I read Sister Proctor’s letter yesterday, and last night I tried to be more open-minded while watching the second segment. I still found the editing of statements to be almost deliberately made to sound less than favorable.
I believe views on Mormons have left more questions for the general public than she [Helen Whitney] answered. I believe the production was not a success for her stated purposes. I was hurt that there was none of the wonderful sweetness and great good humor of President Gordon B Hinckley shared with the world. The times he was shown were not a representation of the compassionate, dedicated servant of the Lord. This is the greatest disservice the production inflicted, I believe.
Nicolette G. Parsons
Biased and Inaccurate
I was disappointed but not surprised by the content and focus of the program. It was particularly unfair to spend so much of the airtime with comments from people who were only identified in the last hour as being former members. The visual representation of a church court was also biased and inaccurate. It also appeared that Elder Oaks’ comments were taken out of context. I was also concerned that all of the people making comments were repeatedly identified by their title, i.e., Historian, Professor, etc., but without any reference to their credentials or affiliations.
Issues of No Real Consequence
My wife and I felt the PBS Documentary was interesting, but it evoked a number of issues that are of no real consequence to the Church. It may put into the minds of many, if not all outside of the Church who watched it, that Latter-day Saints (we regret the nickname Mormons but we are stuck with it now) are unfeeling, uncaring, and unChristian.
This is the stereotype given us by evangelical Christians who adamantly preach that Latter-day Saints are not Christians. The constant need of the media to couple apostates, polygamists, gays and others who have left the Church, as disenfranchised from the Church is unfair, and even untrue. There is room in the Church for all who seek the truth and are willing to put their lives into conformity with the teachings of the Church.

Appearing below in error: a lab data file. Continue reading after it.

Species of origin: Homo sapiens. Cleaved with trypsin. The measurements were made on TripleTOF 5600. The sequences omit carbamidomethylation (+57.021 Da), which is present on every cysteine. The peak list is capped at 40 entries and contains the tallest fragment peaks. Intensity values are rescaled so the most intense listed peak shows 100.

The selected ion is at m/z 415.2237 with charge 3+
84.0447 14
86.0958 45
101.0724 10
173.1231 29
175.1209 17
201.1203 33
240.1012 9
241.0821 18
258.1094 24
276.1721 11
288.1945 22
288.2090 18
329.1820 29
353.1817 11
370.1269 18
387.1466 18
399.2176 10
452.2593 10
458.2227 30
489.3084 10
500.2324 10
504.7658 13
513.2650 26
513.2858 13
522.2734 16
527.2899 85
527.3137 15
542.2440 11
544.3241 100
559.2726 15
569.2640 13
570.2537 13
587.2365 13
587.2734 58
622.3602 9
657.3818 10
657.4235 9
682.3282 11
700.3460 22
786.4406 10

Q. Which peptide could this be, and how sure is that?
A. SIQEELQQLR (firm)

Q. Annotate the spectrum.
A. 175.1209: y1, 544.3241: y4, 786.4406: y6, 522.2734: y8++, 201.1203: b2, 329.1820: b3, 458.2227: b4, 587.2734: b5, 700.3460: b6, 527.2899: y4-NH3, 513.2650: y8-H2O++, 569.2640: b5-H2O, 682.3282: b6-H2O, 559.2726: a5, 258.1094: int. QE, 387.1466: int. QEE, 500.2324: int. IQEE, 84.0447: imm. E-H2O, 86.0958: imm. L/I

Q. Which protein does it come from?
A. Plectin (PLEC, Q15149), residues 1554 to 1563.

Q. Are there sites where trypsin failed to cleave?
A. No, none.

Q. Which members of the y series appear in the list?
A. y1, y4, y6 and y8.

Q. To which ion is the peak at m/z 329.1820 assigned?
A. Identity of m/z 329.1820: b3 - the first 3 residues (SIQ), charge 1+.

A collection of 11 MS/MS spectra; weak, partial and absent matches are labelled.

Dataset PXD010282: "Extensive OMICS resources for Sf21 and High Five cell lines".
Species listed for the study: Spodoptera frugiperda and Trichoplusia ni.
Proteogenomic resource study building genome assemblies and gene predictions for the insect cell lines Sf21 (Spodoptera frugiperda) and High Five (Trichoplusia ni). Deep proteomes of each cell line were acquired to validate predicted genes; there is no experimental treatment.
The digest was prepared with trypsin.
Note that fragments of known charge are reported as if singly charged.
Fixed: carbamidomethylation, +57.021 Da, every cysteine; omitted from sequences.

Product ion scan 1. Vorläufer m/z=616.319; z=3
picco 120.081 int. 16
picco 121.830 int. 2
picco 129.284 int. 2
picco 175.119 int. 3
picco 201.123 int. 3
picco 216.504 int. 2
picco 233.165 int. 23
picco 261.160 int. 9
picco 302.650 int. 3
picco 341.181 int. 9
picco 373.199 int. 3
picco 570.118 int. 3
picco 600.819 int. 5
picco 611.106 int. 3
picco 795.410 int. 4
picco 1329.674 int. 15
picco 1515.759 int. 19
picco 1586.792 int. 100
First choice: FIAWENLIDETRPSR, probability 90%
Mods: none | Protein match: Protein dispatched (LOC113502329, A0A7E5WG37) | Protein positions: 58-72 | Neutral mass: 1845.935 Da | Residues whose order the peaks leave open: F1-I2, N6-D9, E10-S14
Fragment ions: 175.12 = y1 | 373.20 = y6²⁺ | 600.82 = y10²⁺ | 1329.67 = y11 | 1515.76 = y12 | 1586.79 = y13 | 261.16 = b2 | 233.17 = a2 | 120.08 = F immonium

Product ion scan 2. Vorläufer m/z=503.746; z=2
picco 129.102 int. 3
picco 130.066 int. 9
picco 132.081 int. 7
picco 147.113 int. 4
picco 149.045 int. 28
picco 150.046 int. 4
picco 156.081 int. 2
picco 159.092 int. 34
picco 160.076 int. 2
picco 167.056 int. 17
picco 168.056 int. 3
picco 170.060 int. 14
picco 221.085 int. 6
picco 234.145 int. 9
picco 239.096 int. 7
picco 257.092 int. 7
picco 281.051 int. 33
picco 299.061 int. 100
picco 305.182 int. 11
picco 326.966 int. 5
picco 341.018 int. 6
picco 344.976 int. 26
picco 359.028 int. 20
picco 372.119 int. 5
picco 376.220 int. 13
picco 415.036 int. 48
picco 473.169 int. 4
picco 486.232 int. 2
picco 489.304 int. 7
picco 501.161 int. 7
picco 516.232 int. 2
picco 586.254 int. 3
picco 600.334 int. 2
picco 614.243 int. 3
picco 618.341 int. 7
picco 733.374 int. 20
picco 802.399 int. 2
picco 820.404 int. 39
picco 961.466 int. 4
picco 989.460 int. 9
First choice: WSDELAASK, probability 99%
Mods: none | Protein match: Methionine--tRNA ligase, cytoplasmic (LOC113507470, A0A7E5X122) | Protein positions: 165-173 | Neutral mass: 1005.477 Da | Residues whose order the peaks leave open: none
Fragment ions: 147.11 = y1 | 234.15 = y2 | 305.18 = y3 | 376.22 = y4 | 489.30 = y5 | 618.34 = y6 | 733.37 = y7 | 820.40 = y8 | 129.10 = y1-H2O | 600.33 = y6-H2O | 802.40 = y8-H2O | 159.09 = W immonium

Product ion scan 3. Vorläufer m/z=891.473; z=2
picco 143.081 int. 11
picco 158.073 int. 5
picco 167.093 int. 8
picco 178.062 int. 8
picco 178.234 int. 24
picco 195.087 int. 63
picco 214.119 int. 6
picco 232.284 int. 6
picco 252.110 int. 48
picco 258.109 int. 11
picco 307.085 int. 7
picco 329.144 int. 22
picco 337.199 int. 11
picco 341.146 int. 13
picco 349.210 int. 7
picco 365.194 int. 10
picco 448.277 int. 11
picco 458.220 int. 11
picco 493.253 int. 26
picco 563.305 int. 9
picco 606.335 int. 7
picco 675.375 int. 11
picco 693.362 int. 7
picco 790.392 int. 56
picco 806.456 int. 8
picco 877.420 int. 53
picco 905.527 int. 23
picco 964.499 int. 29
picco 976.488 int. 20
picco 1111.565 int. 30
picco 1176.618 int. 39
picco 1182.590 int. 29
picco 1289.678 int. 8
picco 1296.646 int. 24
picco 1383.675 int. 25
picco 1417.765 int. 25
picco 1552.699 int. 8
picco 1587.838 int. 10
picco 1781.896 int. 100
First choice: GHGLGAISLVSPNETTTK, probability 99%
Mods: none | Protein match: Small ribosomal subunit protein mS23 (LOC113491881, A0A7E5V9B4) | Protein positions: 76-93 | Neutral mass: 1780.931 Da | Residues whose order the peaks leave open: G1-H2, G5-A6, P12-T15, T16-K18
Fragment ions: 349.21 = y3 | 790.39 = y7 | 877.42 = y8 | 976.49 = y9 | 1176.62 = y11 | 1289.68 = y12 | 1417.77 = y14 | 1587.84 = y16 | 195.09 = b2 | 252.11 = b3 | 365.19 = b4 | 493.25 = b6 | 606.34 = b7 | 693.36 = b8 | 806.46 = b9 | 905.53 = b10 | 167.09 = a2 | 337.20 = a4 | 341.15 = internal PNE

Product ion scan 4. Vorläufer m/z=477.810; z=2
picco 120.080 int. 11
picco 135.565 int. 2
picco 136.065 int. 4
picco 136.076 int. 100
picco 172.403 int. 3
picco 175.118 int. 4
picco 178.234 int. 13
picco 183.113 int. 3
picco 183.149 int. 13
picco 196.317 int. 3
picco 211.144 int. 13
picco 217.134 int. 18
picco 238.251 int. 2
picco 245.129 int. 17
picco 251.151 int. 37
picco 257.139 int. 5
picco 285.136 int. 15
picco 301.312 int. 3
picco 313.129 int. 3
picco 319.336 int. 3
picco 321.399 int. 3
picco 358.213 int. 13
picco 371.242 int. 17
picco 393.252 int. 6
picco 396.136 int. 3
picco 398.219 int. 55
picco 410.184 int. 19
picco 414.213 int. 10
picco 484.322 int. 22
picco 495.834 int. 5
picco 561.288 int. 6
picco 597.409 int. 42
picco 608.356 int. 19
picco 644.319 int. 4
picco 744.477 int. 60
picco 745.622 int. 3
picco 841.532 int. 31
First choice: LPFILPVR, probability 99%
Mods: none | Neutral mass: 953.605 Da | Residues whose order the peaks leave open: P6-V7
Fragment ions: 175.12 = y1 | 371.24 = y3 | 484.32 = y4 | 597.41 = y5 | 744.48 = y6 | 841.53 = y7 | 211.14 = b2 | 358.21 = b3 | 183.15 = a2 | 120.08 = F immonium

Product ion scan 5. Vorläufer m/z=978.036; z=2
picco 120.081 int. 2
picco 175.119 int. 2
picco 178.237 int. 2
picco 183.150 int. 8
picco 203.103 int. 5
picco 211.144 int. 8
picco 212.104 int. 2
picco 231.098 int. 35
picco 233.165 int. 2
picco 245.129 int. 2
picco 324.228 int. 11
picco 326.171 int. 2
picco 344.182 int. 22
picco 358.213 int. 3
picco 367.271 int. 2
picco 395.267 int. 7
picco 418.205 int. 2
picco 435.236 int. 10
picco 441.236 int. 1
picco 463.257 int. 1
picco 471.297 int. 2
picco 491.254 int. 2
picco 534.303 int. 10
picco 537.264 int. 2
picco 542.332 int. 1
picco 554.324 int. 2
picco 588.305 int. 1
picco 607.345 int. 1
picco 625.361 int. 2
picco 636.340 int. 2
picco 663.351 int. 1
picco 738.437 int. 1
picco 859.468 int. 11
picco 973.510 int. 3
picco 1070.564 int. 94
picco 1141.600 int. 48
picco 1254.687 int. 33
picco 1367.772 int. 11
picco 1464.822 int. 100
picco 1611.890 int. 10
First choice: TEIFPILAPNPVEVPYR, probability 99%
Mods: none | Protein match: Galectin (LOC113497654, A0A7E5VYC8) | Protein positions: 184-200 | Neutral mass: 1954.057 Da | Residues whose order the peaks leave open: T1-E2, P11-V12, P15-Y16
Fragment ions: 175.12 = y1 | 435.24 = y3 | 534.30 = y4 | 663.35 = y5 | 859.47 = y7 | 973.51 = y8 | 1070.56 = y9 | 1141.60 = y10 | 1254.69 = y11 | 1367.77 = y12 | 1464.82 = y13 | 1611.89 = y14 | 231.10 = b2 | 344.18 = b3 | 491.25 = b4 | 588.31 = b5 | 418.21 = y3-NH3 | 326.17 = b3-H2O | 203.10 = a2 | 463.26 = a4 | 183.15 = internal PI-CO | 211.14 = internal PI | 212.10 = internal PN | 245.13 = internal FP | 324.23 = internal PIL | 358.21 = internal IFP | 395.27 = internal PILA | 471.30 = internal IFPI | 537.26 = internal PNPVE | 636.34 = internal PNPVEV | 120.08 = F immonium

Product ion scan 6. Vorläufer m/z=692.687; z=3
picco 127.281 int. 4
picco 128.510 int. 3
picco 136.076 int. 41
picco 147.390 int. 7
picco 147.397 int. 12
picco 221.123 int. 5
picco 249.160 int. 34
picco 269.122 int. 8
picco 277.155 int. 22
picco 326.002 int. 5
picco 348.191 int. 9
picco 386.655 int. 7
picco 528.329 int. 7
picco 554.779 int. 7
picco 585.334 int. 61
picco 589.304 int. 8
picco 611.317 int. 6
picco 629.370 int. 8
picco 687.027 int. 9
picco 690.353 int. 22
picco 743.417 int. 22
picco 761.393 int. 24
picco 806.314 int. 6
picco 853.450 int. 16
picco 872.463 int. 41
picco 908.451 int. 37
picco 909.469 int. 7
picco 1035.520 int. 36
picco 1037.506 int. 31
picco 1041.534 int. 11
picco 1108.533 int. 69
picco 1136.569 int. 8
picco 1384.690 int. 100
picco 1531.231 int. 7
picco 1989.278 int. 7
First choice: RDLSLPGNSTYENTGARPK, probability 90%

Admittedly, speaking as a convert myself, it is very difficult to come from another church, or to have personal challenges caused by mental or physical abnormalities whether a convert or born into the faith, since most people are not interested in today’s society in being compassionate for the right reasons.
The adage of “we must love the sinner but hate the sin” is true. All of us are born with and carry with us throughout life barriers to salvation. It is the constant and unrelenting struggle of faith that allows us to be saved by accepting the atonement of the Savior and constantly striving to be worthy at all costs.
This Church is not for everybody (sad to say, but it is true). It is for those who are willing to persevere and struggle to become whole – not through their own efforts alone, but by giving themselves over to Christ and allowing Him to heal them. It takes a lot of effort, conviction, and willingness on the part of anyone to do this. It is however, as Christ himself promises, doable.